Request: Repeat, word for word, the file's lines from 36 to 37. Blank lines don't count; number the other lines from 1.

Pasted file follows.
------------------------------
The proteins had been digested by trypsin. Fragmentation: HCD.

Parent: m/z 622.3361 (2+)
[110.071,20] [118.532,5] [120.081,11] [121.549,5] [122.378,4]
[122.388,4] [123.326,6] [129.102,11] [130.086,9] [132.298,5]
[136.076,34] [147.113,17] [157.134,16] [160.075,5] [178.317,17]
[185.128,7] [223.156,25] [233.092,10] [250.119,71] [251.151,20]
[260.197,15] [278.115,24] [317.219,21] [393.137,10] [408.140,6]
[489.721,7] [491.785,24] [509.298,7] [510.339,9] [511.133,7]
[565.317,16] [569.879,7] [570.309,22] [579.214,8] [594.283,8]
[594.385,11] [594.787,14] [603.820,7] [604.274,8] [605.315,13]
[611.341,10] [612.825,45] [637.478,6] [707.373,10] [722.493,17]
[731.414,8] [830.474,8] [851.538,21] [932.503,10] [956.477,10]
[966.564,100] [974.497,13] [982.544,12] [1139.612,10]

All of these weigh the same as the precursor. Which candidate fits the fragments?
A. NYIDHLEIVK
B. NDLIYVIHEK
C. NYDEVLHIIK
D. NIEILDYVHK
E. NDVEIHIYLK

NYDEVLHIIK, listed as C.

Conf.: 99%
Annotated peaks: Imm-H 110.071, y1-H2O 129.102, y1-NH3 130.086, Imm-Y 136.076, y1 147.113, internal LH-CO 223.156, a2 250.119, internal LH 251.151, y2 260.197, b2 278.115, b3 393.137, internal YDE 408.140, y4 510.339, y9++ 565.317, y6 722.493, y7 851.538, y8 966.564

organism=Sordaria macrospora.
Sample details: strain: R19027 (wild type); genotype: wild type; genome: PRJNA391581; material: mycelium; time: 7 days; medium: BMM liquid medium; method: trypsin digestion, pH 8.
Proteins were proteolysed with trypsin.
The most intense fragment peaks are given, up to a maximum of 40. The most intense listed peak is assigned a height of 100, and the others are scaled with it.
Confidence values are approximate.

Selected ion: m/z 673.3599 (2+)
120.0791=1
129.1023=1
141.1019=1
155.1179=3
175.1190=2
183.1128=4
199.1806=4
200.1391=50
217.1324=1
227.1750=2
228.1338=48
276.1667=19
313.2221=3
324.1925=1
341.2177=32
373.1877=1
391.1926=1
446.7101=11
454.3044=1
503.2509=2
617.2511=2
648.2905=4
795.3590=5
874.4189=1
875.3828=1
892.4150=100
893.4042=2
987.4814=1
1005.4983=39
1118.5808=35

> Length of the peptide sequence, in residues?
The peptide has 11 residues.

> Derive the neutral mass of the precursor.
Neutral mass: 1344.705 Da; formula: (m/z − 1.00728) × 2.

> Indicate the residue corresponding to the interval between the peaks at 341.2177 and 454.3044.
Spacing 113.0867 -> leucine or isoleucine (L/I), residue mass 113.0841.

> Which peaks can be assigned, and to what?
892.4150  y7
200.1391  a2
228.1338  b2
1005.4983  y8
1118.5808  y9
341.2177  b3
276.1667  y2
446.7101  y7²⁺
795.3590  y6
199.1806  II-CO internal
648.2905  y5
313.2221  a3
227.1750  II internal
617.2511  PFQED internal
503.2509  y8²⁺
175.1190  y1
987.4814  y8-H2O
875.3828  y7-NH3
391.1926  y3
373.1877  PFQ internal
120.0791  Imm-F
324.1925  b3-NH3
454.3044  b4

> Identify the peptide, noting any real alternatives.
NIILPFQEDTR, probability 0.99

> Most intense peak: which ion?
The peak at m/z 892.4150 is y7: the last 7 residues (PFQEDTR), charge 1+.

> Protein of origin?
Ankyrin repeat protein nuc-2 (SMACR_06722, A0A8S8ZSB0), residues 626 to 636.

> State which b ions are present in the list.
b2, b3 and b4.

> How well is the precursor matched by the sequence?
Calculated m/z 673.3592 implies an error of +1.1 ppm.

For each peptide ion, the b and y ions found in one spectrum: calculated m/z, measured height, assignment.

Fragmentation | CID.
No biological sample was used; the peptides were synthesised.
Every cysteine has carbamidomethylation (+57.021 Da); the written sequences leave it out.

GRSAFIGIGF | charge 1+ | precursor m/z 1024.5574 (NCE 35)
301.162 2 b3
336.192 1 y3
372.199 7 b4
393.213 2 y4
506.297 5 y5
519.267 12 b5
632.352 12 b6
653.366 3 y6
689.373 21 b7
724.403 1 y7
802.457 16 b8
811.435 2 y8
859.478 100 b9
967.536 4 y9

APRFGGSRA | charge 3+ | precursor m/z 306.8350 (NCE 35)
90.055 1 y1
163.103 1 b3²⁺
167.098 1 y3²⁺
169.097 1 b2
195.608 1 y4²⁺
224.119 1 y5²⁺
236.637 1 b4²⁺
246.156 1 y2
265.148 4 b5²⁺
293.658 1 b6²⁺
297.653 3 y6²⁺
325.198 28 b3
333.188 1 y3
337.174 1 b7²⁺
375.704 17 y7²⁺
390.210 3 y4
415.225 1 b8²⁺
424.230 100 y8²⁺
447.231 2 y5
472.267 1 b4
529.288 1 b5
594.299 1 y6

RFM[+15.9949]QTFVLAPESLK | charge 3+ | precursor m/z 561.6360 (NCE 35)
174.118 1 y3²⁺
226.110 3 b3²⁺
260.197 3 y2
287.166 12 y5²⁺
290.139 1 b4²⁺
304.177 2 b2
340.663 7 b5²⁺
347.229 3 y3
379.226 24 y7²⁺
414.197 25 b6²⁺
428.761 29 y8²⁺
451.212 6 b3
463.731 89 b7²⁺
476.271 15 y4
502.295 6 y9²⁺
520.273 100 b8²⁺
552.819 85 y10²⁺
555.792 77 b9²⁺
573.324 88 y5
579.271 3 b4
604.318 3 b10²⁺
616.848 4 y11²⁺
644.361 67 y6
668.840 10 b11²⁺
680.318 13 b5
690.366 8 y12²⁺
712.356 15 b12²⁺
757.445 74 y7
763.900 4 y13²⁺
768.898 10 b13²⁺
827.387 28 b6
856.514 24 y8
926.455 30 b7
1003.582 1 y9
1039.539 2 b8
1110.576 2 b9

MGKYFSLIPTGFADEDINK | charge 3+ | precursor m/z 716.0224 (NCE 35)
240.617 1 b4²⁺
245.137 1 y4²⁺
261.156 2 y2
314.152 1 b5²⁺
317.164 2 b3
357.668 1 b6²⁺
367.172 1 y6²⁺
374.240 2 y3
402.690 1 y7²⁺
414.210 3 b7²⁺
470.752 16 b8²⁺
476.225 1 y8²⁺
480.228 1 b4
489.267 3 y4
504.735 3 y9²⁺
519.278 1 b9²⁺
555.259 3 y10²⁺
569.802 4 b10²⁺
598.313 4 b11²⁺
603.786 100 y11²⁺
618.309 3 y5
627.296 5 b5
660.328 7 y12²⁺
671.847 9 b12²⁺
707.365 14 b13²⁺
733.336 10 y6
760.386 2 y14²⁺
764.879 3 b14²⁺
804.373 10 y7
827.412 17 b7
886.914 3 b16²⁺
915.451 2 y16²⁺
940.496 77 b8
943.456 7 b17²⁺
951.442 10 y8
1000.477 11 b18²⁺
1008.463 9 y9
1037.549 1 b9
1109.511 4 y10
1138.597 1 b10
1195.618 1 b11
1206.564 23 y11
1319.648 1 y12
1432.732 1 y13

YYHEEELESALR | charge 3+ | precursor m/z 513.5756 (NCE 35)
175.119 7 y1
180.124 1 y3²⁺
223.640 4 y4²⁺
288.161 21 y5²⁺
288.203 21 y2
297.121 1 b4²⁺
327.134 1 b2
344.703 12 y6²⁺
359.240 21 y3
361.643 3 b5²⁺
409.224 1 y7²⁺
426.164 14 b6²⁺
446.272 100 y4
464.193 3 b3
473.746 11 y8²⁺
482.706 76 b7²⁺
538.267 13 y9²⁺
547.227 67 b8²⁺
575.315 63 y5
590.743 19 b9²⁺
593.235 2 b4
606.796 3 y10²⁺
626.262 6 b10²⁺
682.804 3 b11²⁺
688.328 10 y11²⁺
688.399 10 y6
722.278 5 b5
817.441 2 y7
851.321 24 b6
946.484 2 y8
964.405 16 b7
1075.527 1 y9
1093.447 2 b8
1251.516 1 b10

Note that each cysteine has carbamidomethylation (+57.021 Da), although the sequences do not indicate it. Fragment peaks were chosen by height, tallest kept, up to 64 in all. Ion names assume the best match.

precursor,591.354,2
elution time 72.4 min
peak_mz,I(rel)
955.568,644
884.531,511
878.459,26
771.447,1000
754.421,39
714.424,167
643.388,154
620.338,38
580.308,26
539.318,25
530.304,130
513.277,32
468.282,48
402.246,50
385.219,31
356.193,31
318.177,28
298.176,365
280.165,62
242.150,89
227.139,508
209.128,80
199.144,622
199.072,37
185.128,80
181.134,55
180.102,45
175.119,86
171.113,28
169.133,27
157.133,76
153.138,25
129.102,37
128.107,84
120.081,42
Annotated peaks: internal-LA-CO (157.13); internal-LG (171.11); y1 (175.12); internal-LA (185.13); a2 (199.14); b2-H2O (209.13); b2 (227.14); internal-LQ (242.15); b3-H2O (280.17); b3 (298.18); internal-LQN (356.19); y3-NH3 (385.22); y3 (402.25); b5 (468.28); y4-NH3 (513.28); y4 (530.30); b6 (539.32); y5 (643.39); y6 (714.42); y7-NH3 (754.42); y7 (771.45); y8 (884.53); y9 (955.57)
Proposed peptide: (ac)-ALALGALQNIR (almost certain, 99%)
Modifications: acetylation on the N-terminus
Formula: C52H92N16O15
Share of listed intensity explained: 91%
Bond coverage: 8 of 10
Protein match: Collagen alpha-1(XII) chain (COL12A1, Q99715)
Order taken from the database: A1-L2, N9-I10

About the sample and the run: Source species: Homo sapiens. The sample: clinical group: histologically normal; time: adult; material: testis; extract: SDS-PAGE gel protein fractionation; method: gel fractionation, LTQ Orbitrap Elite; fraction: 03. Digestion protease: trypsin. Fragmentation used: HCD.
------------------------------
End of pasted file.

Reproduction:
200.1391=50
217.1324=1